While I like the look of Vista, the new Start Menu behavior is annoying. I'll get used to it, but if you want to see your games, don't tell Vista to use the classic menu. I had installed NWN2 just to see how it would run in a shiny new machine. It still bogs down at any resolution over 800x600 with all the visuals maxed, and even at 800x600, I wasn't able to totally turn everything all the way up, but that's an NWN2 thing, not Vista. No, the annoyance with Vista is how the "Games" menu works. I had a single icon for NNW2 under the Games menu. Not a NWN2 nested menu, just the icon to run the game. Reverting to classic, even that disappears. Where's my NWN2 folder dammit? What if I want to run the Toolset? What if I want to pull up the ReadMe? No, all I get to do is play the game, and only if I use the new menu layout. Except, I went to look at the properties for the icon so I could copy it create my own in the classic menu, and hey, all that other shit is there as alternate context! That's actually kinda cool, and anything bearing the Games For Windows logo has to set this up properly by default apparently, but Vista was faking it for NWN2, since MS has included the knowledge of how to do this for several thousand legacy games with Vista ( I had to dig around to find all this out on my own. Which games? Only they know). However, some notice of this fundamental change would have been, you know, NICE. Here I am, looking for an NWN2 folder under Start -> Programs, and nope, it's nowhere to be found. I only checked Games because I had a sneaking suspicion of what the fuck had happened, but I expected to find a nested menu, as I said above, not a single icon, and not even having that under the classic menu, that just really annoyed me. Fuck you Microsoft. I shouldn't be FORCED to use your new layout, just to see MY fucking software. I've since formatted and reinstalled, so no more NWN2 on this box, but it was just to satisfy my curiosity that it even got installed in the first place, so no big loss there.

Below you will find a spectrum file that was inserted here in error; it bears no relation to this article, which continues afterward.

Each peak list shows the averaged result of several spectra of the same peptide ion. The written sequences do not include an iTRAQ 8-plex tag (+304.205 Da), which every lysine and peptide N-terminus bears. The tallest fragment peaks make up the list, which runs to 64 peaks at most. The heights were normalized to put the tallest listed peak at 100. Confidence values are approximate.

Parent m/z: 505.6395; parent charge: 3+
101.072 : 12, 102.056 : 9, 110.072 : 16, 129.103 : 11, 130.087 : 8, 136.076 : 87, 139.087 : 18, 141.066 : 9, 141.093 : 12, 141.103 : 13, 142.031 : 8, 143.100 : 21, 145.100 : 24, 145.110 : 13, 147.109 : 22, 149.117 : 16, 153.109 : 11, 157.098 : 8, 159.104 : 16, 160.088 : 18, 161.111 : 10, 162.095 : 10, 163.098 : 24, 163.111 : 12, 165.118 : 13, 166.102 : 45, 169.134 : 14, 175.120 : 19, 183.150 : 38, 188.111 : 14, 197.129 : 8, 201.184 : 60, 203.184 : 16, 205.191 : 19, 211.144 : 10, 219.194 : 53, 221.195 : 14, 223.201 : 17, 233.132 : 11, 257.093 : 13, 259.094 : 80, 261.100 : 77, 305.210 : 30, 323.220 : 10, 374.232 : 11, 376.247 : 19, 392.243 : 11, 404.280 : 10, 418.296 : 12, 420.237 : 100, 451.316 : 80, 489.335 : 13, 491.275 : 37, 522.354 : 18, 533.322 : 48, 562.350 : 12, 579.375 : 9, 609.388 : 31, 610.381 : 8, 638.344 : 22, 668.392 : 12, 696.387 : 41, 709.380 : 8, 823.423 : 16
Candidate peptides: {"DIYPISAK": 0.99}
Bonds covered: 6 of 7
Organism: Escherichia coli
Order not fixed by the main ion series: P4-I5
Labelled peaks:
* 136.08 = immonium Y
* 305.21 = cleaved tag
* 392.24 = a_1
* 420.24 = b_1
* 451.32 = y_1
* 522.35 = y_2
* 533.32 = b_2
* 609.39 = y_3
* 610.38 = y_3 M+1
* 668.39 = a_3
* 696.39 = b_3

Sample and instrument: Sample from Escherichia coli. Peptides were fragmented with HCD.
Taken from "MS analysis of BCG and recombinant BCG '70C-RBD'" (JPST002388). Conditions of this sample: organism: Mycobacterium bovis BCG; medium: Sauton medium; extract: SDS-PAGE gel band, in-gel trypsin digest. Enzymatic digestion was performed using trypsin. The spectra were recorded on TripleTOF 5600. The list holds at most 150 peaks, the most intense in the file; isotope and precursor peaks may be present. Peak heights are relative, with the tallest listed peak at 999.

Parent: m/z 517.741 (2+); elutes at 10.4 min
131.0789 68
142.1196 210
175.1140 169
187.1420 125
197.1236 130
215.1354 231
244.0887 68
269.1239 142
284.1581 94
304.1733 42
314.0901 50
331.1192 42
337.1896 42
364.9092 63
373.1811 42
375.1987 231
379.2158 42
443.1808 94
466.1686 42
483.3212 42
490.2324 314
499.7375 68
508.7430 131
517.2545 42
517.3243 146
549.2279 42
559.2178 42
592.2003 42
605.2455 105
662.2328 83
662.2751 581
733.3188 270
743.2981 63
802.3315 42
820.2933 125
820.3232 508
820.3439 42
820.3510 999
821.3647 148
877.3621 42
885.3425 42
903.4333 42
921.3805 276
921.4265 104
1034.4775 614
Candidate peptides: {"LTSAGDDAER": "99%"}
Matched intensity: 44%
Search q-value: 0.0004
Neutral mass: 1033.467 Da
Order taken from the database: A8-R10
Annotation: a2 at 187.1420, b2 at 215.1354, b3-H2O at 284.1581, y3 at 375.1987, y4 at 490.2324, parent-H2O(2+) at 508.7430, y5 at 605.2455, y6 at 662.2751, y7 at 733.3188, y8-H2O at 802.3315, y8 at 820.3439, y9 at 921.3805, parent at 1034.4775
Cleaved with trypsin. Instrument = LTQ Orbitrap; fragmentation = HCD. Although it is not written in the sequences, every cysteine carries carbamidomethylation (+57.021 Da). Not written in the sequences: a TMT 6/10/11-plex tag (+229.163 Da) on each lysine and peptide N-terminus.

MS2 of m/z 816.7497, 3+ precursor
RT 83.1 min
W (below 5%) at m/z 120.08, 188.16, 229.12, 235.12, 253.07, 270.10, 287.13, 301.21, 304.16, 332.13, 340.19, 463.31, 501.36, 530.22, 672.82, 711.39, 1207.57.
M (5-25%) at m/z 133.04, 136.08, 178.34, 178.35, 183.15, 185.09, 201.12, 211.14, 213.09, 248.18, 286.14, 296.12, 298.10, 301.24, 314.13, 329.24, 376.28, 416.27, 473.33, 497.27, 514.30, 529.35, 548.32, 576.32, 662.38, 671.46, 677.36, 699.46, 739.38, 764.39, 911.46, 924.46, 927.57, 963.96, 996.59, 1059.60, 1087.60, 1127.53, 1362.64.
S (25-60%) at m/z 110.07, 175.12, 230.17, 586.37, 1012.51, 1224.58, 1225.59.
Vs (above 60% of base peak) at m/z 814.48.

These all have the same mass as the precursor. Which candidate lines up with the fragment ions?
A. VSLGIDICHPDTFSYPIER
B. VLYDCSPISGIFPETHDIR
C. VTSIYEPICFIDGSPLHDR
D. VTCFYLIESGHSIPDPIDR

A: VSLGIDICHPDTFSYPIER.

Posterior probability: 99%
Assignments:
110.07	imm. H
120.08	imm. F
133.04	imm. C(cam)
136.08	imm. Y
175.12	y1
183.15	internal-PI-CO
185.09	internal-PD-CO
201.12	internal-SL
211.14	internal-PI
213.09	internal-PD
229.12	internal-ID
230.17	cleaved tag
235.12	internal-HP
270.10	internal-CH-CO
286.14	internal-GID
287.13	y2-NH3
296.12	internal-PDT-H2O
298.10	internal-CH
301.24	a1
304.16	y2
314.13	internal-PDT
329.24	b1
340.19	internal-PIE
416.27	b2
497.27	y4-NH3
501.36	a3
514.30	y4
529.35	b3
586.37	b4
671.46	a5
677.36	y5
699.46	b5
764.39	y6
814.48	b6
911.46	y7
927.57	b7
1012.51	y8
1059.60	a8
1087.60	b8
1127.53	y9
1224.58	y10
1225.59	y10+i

The Control Panel layout and behavior has changed, yet again. Some things have been added that should have always been there (Device Manager, on the Control Panel? What a great idea! Wait, didn't it DEBUT there on Windows95!?). Other things have been renamed and/or grouped. For no reason that I can grok, but I'm sure it makes some kind of fucked up sense to some code monkey who hasn't been out of his cube in ten years back at Microsoft.
I don't have to install TweakUI to disable Autorun anymore. There's an Autorun entry in the Control Panel menu. One check box, and Autorun is off. You can choose to leave it on and there's a whole slew of things you can assign options for if you choose to do so. As far as I'm concerned, Autorun is a gaping hole you can drive a Mac truck sized bit of malware through (see Sony), and I suspect one little GPO and I can disable it domain wide. Now I just want all the other parts of TweakUI available. Or for Vista to let me install the XP flavor. I want my focus follows mouse back. Now.
User Access Control is a nightmare. I'm sure you've seen the Mac commercial? It really IS that bad. Unlike OS X, which asks for an administrator password if you make CHANGES to system files or settings, UAC won't even let you look at them without confirmation. And it's not like it's adding security since it doesn't require a password, just click yes or no. Of course, some software installers puke and die if you don't have it turned on, because Oh My God, you can't REALLY not want it ON!!!!!!!!!!!11!!11!!!ELEVENTY!!
There's more, but that's all I'm up for getting in to right now.